Like some other mattress manufacturers, Tempur-Sealy puts out very little real useful information, and its website appears very marketing-heavy. For its part, Tempur-pedic claims that the foam in its products was researched by NASA, but some consumers have said that NASA rejected the foam for use in its vehicles due to durability issues and chemical vapors. Sealy has gotten mixed reviews of its mattresses due to longevity issues.

  1. Serta Simmons

Serta was founded as a consortium of companies that had been producing mattresses under the licensed Serta name in 1931. Serta is the biggest mattress brand in the U.S. and is still formed from a consortium of licensees. The company offers memory foam, latex and inner-spring mattresses. Both Wyndham and Hilton hotels use Serta products extensively.

Simmons Bedding Company was founded in 1870 by Zalman G. Simmons. He started by selling woven wire bedsprings and eventually went into the business of making whole woven wire mattresses, an innovation in the industry for that time.

As opposed to early competitor Sealy, Simmons manufactured all its own mattresses and stored them in its own warehouses until a customer placed an order at a retailer. At that point, the mattress was delivered directly to the customer. This enabled the retailer to save space for inventory and, in theory, lower prices. The flagship Beautyrest name was given to a variety of mattress the company introduced using pocketed coils.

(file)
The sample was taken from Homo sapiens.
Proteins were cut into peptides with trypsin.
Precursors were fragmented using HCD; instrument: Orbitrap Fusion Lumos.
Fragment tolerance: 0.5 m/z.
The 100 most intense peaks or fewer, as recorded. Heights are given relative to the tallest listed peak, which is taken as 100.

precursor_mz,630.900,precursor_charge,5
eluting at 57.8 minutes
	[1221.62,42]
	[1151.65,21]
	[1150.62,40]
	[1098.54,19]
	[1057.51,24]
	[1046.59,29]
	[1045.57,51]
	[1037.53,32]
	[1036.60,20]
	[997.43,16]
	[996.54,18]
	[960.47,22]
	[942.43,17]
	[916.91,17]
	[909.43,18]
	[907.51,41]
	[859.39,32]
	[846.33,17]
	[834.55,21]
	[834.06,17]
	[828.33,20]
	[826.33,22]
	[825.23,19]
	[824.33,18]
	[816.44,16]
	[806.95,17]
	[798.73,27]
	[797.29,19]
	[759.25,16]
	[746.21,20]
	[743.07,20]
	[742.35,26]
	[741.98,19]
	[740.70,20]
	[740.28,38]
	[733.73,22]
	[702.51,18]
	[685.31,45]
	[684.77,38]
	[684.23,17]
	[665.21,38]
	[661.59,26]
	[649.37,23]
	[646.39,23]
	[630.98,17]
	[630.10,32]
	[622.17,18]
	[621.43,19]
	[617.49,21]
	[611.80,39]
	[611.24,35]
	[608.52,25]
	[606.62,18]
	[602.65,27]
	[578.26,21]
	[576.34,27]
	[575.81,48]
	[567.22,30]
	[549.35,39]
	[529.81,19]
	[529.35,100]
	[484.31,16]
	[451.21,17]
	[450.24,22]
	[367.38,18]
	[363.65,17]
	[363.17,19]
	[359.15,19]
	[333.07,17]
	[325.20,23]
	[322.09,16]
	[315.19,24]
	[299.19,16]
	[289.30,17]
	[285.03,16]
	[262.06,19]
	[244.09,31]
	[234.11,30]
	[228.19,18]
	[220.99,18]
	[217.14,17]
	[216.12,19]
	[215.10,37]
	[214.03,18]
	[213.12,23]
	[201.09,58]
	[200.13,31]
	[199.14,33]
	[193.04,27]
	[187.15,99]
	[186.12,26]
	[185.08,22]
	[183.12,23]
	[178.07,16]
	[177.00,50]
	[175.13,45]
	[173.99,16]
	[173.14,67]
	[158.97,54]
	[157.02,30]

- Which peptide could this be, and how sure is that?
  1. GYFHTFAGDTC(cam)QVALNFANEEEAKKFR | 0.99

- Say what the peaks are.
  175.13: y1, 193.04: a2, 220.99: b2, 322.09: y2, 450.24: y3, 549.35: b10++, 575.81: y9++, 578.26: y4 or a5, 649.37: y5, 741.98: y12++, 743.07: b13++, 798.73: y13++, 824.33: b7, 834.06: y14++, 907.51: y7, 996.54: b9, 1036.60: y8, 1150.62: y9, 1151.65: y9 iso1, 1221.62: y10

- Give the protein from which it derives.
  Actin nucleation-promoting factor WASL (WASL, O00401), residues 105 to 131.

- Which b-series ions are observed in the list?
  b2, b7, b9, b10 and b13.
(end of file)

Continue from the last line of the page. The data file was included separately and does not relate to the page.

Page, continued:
Simmons mattresses were endorsed by celebrities of the time including Eleanor Roosevelt, Thomas Edison, Guglielmo Marconi and George Bernard Shaw. The Beautyrest brand was even mentioned by name in the lyrics to Cole Porter’s song “Anything Goes.” Simmons was the inventor of the king- and queen-size mattress.

In 2012, both Serta and Simmons were acquired by investment firm Advent International. Although the companies are owned by the same entity, they operate as separate companies and fully compete with each other in the marketplace.

Out of all the mattress companies in the top five manufacturers, Simmons appears to have the greatest investment in research and development (“the science of sleep”). Serta, like Tempur-Sealy, appears to be more composed of “marketing hype.” However, both Serta and Simmons have mixed reviews from consumers due to sagging issues.

  1. Select Comfort

Sleep Comfort was founded by a husband-and-wife team in 1987 and holds 23 U.S. patents for its unique air mattresses. Sleep Comfort makes “Sleep Number” mattresses that have a dial setting allowing you to select the firmness of the mattress by adjusting the compression of the air inside. You can also adjust the firmness for each side of the mattress, as there are air compartments for each side.